We also leveraged this time, to re-think on our systemic approach to safeguard our staff and patients. From how we look at OPD and basic infrastructure changes to behavioural change and safe screening measures; the hospital adopted numerous measures in its fight against COVID-19. The hospital has developed one of the biggest Central Sterilization unit among eye hospitals in North Bengal to sterilize phaco handpiece, surgical instruments, OT linen, and tubing.

We have never really used technology and telemedicine, as extensively as now. COVID-19 precaution measures including social distancing and use of sanitizers and hand washing are extensively promoted and incorporated in hospital functioning. The definitions of the must haves and to-do-lists are rapidly evolving.

Going forward, we are also leveraging our Vision Centers to reach out to more patients.

It is interesting you touched upon Vision Centres as a possible approach to reach out to those in need of eye care services. What are your observations on the role of VC, especially while we deal with the pandemic?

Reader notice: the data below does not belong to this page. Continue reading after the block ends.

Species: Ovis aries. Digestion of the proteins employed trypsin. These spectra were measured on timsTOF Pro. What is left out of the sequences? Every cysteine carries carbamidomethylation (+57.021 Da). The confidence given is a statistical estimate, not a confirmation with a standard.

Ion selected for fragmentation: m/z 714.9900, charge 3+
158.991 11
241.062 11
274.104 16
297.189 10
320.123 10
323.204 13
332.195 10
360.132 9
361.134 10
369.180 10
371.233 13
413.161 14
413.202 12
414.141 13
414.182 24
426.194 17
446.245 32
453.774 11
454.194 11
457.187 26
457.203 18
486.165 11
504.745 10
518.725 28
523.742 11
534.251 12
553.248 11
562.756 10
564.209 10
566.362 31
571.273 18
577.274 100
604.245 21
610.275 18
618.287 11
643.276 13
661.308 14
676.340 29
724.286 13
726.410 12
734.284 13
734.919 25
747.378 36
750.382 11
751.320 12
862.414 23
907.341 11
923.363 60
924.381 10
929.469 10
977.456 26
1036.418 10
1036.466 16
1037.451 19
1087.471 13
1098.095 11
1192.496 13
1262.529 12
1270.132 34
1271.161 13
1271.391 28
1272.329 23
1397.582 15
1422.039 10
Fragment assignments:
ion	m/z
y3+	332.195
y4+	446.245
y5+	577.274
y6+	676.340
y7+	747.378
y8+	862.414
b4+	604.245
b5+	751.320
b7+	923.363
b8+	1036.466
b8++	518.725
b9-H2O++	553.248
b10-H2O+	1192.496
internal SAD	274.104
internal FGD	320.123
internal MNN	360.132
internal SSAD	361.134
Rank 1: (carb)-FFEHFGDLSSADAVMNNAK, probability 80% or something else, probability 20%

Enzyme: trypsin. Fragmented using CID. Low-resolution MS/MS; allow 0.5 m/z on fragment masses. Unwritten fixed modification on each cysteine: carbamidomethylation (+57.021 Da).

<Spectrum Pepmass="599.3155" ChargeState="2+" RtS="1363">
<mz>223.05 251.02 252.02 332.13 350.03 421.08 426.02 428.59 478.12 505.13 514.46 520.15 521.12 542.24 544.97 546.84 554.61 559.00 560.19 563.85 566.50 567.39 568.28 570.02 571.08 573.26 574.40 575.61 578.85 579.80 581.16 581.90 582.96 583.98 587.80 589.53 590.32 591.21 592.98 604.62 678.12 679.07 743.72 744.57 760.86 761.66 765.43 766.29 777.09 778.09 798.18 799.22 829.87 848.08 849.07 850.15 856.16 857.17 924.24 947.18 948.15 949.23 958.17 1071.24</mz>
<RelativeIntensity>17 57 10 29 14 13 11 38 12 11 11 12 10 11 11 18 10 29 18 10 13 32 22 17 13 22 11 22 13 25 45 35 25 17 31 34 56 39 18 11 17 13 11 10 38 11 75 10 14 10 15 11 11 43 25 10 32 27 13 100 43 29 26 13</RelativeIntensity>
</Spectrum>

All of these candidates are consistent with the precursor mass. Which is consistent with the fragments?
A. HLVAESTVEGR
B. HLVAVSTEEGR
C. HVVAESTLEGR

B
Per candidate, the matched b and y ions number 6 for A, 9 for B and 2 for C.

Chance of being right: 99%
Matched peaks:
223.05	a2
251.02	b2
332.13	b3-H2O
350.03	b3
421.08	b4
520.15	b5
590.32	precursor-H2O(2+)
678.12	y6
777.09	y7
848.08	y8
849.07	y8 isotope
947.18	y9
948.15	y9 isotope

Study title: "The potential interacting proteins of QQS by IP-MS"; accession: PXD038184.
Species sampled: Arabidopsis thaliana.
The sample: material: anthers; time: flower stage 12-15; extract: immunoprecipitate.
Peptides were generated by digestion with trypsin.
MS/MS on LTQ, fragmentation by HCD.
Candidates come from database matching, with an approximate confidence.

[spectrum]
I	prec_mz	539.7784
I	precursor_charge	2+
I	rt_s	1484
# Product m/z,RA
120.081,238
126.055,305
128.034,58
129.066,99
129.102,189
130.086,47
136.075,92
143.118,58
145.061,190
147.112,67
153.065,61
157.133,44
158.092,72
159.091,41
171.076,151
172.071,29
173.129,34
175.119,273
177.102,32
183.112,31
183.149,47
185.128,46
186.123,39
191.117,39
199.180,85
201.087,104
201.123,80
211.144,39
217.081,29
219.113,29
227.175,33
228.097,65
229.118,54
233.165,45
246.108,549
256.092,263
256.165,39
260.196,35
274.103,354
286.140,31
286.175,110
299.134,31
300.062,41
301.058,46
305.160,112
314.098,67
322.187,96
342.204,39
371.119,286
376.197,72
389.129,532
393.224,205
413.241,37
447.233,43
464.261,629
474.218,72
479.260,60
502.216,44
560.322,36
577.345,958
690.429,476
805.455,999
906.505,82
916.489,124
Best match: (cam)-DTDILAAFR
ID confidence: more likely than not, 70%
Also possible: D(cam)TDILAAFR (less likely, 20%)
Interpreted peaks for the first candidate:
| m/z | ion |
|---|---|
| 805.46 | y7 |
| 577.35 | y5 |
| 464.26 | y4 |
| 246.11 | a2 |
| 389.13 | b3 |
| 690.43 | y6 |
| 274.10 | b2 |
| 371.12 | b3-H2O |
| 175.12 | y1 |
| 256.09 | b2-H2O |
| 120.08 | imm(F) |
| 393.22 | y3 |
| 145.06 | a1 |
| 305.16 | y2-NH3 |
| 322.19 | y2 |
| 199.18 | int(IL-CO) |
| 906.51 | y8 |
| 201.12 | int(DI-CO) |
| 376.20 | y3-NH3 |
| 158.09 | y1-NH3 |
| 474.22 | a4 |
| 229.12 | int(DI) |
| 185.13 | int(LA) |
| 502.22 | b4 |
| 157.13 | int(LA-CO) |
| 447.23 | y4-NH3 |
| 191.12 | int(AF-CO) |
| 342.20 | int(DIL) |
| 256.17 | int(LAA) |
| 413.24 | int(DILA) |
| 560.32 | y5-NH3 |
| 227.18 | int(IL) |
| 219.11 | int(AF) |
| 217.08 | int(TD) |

With the temporary shutdown of public transport, Vision Centres (VC) were one of the effective means to reach to patients who are stuck in the remote rural areas. During the lockdown, Greater Lions Eye Hospital launched free transportation and food services in ambulance to help people reach our hospital. To reduce the financial burden on individuals who couldn’t afford a cataract surgery, we charged a nominal amount of INR 2500 from patients and rest was borne by the hospital.